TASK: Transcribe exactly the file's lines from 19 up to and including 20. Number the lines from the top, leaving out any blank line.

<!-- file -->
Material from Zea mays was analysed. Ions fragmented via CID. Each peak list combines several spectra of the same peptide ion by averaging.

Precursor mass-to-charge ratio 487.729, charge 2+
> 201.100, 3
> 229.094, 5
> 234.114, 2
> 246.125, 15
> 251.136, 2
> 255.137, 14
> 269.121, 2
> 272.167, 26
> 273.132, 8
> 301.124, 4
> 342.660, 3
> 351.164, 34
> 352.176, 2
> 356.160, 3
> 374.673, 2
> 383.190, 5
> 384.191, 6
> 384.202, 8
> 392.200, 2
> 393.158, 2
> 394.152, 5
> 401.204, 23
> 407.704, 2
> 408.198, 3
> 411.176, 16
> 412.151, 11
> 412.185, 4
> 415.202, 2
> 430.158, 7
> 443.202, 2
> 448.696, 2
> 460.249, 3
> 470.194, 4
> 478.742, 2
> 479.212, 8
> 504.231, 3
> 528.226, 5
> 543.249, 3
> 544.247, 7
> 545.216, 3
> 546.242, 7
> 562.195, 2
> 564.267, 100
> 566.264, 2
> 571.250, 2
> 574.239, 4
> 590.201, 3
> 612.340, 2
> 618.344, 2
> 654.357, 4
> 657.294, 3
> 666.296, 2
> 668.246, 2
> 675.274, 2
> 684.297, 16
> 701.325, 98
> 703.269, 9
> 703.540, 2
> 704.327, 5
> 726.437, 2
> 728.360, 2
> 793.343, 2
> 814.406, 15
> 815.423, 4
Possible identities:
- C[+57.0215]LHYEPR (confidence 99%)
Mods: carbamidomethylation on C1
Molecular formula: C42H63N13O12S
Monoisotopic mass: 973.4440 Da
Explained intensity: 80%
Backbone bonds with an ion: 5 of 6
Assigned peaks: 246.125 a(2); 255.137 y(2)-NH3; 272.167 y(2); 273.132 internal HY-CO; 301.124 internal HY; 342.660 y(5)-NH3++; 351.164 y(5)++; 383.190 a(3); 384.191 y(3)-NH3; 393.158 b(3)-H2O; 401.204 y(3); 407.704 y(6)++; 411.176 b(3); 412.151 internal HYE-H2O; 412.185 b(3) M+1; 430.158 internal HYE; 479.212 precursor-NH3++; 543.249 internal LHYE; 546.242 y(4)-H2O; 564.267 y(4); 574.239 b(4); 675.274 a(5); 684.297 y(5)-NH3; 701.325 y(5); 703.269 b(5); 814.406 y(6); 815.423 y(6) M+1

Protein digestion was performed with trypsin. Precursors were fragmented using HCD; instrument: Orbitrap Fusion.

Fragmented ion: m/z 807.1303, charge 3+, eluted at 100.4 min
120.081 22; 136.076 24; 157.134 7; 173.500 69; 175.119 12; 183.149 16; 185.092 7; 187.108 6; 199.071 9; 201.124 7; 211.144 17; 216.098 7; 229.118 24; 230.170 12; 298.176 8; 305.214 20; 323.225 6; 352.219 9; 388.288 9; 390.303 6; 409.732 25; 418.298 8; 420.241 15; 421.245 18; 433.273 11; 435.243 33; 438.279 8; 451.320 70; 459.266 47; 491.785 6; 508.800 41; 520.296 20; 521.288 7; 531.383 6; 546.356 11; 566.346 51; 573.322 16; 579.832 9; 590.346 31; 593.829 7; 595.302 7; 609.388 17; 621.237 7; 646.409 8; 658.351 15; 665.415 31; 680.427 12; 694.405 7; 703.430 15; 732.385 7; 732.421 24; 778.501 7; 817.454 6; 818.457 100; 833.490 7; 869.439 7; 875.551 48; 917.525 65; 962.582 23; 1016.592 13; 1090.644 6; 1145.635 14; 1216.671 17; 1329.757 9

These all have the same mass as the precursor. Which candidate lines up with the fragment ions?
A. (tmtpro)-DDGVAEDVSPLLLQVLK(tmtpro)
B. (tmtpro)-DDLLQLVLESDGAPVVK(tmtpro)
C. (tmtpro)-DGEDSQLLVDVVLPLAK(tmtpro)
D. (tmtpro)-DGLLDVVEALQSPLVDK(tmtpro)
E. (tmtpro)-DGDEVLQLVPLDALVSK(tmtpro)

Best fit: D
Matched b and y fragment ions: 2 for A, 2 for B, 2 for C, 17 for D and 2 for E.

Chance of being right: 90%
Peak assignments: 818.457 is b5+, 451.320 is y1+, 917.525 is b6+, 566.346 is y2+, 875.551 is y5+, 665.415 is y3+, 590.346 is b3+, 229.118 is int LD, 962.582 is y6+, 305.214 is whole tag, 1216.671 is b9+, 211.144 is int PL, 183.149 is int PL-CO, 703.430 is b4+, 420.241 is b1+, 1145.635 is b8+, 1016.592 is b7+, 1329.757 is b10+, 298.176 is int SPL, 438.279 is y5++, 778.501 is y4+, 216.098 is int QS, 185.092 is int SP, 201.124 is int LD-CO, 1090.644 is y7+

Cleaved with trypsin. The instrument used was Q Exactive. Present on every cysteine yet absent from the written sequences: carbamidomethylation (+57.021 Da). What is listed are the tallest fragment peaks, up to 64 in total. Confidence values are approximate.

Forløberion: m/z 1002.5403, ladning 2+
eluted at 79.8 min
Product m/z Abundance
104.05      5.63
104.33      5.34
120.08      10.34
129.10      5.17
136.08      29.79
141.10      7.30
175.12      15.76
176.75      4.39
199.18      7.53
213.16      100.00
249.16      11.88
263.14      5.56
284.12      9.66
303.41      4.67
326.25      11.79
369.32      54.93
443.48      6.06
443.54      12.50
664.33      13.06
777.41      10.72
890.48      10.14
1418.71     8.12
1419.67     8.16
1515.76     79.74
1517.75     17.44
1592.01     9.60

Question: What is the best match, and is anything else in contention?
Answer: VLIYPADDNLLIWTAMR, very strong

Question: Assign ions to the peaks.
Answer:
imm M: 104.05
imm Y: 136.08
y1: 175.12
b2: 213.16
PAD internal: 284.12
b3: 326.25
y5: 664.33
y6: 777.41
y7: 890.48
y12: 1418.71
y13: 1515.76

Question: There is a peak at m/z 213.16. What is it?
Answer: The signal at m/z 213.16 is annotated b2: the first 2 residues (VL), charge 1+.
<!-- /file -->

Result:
> 384.191, 6
> 384.202, 8